Make Images Accessible
Make Images Accessible
Images are a critical part of the web browsing experience. If you couldn’t perceive them, you might miss important information on a webpage. Alt text provides a text description of images as an alternative for blind users, and anyone else who can’t see your images for whatever reason.
You need to add alt text to every image you upload. Without alt text, screen readers will identify that the image exists and may announce the filename, but users will have no idea what its contents are.
If you want an image to be completely ignored by a screen reader, you must have a good reason. We’ll look at how to do set images to be ignored and why you may want to later.
If you’re using a web editor, look at the image upload menu to find a button or field for alt text. If you have one, fill it in with your description and you should be good to go.
If not, you should contact your developers and ask them to add that feature! In the short term, ask them to make some simple edits to the page’s HTML code as a quick fix.
In the code editor, find the image’s tag, which appears as <img src=”…”>
Inside of the image tag’s brackets, you’ll need to add alt=”your alt text here”, replacing the text in quotes with your alt text.
Once your image has alt text, you won’t notice a visual difference, but it will be announced to anyone using a screen reader. Just having alt text isn’t enough, though: the alt text must be useful, concise, and easy to understand.
Writing alt text can be deceptively difficult. It’s important to remember that blind users won’t see the image on your page, and the alt text is meant to replace it. It’s often said that a picture is worth a thousand words, but we need to keep our descriptions short to make sure we’re not irritating and obstructing blind users while they’re reading our pages.
Think about the image’s purpose
When you’re writing alt text, consider your image’s meaning in the context of the page.
What do you expect viewers to get out of it? What are the most important parts? Is it conveying an emotion? Does the image have text on it that the user should know? It may help to write down some notes on the key points you want to include.
Once you know what you want to include, you need to find the best way to convey that information. Write a sentence or two that hits all your points and then edit it and try to whittle it down. Your goal is to keep the essentials and build a description that captures the image without a visual reference. It takes some practice and a few editing passes, but it will become easier as you get more comfortable with alt text.
Most alt text should be one to two sentences with a length of 8 to 12 words, although you can go longer if necessary.
If your image is very detailed, you may need to link to a supplemental description with more text. This is especially true for charts and graphs, which might benefit from a linked page with data tables.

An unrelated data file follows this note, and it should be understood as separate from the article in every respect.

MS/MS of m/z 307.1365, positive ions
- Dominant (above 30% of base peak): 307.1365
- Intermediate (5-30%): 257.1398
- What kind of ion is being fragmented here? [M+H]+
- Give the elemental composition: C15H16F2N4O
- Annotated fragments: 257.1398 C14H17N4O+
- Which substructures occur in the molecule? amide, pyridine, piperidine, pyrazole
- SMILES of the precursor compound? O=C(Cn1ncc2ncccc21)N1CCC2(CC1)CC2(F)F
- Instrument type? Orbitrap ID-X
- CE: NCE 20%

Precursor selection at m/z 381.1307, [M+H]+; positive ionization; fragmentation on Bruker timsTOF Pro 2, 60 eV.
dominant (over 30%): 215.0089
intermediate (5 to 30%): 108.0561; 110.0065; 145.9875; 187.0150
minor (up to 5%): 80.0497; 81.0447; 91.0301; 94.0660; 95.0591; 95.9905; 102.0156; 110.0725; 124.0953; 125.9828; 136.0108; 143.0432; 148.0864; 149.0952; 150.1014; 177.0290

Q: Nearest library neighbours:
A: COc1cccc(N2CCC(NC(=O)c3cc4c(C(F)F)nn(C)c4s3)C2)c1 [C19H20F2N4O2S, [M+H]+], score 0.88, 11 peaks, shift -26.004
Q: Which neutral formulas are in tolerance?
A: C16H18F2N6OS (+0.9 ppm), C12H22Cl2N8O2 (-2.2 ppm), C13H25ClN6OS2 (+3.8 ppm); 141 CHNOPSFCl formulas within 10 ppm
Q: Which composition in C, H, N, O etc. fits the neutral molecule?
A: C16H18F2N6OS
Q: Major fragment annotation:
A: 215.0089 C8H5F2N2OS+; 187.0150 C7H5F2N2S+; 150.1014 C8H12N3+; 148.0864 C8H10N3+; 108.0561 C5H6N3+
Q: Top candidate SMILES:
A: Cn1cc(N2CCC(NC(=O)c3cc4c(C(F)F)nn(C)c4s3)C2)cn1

Any relevant text that’s in the image should be repeated in the alt text—for instance, signs with important information like location or hours of operation. Remember, text on images won’t be read by screen readers, so repeat whatever you expect sighted users to take notice of.
If your image is meant to convey an emotion for viewers, try to capture that same emotion in your description.
Describe what is important about the image; for instance, if you have a stock photo of a family, you might say, “Family smiling on a sunny day” to communicate the emotional content of the image. But if your image is instructional, you would want to communicate the instructional content: “A wrench tightens a bolt by rotating clockwise”.
When a screen reader encounters an image, it will let users know by saying something like “image,” so you shouldn’t say that it’s an image. However, if your image is something other than a photograph (for example, a drawing or painting) you should include that in the alt text.
When your image is a link, your alt text should inform users of the link’s destination rather than describe the image. For example, if a page has a faucet icon linking to a page to pay water bills, the alt text should say “Pay your water bill”, not “Faucet”.
Don’t re-state information from near the image on the page. If your image already has a caption that says exactly what your alt text would say, you don’t need to say it again. For example, an image of the Harold Washington Library with the caption “Harold Washington Library” would not need additional alt text, unless you’re adding additional information from the image. If your image doesn't need alt text, make sure to add null alt text instead!
It’s important that all images have an alt attribute. Leaving alt text untouched is not acceptable: even if you meant to leave it blank, people (and technology) will just assume you forgot about it if there’s no alt tag.
However, not all images are important enough that they should be announced to screen reader users.
Some images we use on the web add no value to the page, like those meant to divide sections. These are called “decorative images.” You can indicate that an image is decorative by setting its alt field equal to a set of quotation marks with nothing in between(alt=””).
For an image to be considered decorative, it should meet at least one of these criteria:
- Image used as part of page design, such as a divider
- Adjacent text already explains the image, such as a caption
- Image is in the same link wrapper (<a> tag) as text that explains the link destination
If you’re not sure if an image is decorative, play it safe and give it alt text. Most users who rely on screen readers would rather have a little extra information than miss out on something important!